What the fuck is going on?

Mama wore a strained smile. “Sajida’s running a little late. Got to talk to Aza in my study for a minute, but I’ll be back.”

The rest of the Coterie was confused, exchanging looks as the two of them walked away. It was odd, for one, for there to be a discussion without the entire Coterie present, but to have Aza and Mama talk together was even odder. Ava Claudette got up and went to stress-smoke a cigarette by the window while Qadira and Missus Taima gossiped near the corner. Somehow, someway, I knew Mama and Aza were talking about me. I wanted to throw up, scream, run around, do something to get rid of this adrenaline that was suddenly coursing through my veins. Where was my spirit guide? I needed her close; I ached for her voice. Her guidance.

Time seemed to pass slowly at an unbearable pace. I got up and slipped out when no one was looking. I wanted to be alone for at least a minute before someone followed me. To my room is where I went. I was thankful that the door was open. Once inside, I took in the familiarity of the walls and tried to get my head on straight. I inhaled, held for five seconds, then exhaled; my hands were still trembling.

I heard muffled sounds; I recognized the voice. It was Mama, livid about something. My room was near her study, but my closet was even closer. I opened the sliding doors, pushed through some old dresses I didn’t wear anymore and pressed my ear against the door.

“I’m tired of you keeping secrets about my daughter from me, Aza!” Mama yelled.

“I can’t trust you, Alize. Don’t blame me for looking out for everyone here.”

“What the fuck you getting on about -”

“You’re not yourself. Far from it. This is exactly what happened to Sajida before she -”

“Don’t compare me to her! I’m nothing like her!”


There was a painful silence before Mama spoke again.

“Maybe Ben read it wrong,” she said, changing the subject.

“You and I both know that’s a lie, Alize. He was surer than anything that those were the words translated.”

Mama cursed to herself. “It can’t be...”

“Alize, your mama talked about the same thing when we were younger, going on about this ‘child of an unholy union...’”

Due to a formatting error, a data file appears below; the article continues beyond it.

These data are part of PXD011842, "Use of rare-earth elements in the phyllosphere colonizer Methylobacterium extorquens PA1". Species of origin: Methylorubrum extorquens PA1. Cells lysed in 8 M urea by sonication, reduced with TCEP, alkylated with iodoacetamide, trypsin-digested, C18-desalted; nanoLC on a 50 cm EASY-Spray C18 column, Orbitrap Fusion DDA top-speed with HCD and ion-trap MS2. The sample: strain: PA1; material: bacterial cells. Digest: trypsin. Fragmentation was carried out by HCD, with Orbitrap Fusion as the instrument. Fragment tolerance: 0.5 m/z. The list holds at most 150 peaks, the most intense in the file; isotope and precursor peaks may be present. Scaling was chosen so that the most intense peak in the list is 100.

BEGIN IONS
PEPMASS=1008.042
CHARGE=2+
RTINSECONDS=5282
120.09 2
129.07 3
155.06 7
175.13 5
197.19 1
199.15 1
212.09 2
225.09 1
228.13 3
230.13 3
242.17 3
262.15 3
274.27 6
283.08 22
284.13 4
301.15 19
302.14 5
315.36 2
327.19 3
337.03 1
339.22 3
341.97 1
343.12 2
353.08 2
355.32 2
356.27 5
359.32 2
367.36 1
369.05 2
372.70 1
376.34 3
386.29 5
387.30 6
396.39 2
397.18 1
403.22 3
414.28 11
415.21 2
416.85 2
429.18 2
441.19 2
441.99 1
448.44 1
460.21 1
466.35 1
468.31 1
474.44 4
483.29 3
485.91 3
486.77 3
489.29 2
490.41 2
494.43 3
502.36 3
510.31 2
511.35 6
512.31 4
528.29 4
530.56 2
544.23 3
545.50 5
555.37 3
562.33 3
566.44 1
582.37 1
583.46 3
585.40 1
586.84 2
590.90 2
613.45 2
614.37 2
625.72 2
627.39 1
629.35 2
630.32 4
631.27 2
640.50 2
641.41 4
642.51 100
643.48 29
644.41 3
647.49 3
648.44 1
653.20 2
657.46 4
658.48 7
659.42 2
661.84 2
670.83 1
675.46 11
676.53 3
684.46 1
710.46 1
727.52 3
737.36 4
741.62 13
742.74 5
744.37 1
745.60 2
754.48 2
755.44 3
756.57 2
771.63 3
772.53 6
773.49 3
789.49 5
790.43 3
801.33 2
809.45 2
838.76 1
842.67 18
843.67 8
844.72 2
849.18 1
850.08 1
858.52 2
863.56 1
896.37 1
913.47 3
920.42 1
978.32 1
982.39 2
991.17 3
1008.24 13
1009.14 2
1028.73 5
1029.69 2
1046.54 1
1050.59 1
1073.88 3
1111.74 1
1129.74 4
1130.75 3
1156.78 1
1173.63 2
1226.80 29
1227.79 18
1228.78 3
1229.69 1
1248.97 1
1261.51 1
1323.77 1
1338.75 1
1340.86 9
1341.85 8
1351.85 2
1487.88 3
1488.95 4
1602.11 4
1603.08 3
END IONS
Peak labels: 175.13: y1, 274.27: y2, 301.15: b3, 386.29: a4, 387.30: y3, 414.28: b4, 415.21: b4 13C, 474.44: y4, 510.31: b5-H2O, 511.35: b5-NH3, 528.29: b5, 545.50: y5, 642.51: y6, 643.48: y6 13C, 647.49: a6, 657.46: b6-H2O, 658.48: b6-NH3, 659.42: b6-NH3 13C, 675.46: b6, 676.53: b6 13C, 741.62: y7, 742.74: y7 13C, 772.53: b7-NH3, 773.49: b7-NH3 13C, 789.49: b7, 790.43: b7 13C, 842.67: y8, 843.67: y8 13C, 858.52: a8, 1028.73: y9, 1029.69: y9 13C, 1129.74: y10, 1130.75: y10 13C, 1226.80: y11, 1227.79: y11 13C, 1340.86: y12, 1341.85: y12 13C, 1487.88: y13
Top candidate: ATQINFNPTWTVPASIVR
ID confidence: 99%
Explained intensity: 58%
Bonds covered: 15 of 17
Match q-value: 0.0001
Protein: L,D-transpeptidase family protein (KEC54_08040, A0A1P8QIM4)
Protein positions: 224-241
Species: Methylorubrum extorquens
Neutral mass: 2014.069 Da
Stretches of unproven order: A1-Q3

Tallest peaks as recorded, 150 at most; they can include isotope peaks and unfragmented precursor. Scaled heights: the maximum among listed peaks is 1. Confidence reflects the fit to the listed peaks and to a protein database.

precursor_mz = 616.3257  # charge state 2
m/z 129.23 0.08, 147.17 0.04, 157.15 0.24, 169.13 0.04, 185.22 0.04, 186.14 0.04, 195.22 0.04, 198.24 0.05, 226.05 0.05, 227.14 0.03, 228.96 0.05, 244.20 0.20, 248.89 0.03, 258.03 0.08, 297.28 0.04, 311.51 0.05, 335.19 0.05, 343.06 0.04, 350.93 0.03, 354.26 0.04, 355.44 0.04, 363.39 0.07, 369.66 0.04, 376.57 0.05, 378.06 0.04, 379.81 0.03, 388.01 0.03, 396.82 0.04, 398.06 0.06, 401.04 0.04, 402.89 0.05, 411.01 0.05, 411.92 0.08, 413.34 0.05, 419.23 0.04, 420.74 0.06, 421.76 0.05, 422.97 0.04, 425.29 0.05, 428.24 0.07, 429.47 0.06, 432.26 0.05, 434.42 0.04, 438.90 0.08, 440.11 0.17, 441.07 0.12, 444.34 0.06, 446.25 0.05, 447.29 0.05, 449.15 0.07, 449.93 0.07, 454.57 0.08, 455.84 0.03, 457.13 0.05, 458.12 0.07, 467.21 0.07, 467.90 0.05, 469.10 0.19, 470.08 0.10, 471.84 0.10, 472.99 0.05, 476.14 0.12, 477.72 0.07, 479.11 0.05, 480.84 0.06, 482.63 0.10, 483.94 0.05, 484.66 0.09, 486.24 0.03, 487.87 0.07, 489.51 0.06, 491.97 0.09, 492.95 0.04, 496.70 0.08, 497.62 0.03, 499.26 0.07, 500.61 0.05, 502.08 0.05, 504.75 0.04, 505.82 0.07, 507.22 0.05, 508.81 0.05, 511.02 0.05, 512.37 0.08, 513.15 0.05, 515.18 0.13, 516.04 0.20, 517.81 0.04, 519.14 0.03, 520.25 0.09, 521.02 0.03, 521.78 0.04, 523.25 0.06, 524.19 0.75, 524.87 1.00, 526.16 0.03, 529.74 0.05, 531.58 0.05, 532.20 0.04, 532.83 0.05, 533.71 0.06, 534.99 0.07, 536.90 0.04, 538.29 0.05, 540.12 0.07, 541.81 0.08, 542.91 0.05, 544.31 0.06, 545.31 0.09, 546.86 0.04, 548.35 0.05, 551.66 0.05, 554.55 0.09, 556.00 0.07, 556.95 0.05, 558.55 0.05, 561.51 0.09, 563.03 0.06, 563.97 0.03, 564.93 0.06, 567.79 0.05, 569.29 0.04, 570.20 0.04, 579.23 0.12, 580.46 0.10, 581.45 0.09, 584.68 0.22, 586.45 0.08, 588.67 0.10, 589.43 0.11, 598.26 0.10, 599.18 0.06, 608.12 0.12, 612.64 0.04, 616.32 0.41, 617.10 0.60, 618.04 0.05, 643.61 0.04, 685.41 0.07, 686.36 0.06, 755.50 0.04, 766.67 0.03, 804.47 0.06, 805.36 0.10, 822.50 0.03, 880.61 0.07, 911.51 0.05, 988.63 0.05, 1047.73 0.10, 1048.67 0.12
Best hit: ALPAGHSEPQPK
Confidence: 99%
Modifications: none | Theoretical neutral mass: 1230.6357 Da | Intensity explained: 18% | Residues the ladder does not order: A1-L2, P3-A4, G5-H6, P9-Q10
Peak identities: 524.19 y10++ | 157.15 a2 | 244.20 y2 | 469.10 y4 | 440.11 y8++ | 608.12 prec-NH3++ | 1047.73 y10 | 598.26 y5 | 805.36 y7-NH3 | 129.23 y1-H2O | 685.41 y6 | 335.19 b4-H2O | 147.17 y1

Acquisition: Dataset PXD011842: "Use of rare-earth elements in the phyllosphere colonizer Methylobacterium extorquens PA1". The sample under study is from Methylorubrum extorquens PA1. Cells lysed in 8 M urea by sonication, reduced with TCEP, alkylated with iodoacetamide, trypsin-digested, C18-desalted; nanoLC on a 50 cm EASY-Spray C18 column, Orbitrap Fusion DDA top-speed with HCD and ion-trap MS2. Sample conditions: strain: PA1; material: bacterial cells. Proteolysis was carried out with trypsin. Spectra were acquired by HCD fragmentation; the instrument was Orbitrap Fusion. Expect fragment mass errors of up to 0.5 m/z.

“But my mama was crazy. You know that, I know that, Sajida knows it, too. She’s the reason Sajida turned out that way.”

“It wasn’t all her doing, Sajida chose to stay in that bayou -”

“The bayou that Mama sold Sajida’s soul to?” Mama sighed shakily. “These ‘prophecies’ made my mama mad.”

“Maybe there’s a truth to them?”

“Oh, really? A truth that led her to let them do what they did to me?!”

Aza said nothing in response.

“She’s here!” someone from the living room yelled. Immediately, I ran out of the room and hurried over to the window that everyone looked out of. When Mama and Aza came in, we all went to find a seat. Aza walked in, sat on the arm of the couch and looked down at her manicured hands. Mama stared at her for a moment before getting the door by herself.

The anticipation was unbearable.

We heard the door open, then close. No voices. Heels were coming up the stairs - two sets. Down the hall, then. Finally, she was at the doorway. Sajida wasn’t wearing the white dress she wore the last time she came to talk to Aza and Mama. Her dress was black, the sleeves and collar lace, exposing her large breasts which were concealed behind thin black fabric that also covered her stomach. The skirt of the dress was made up of dark-colored rags, dragging behind her on the ground, belted around her hip. She was heavily accessorized like last time, colorful bracelets and beads coating her wrists and neck, gold rings hugging her fingers. Her hair hung down her back in knots and dreads, a red tignon wrapped around the roots of her hair only. Her bright green eyes surveyed the room and everyone in it. Then, Sajida smiled widely.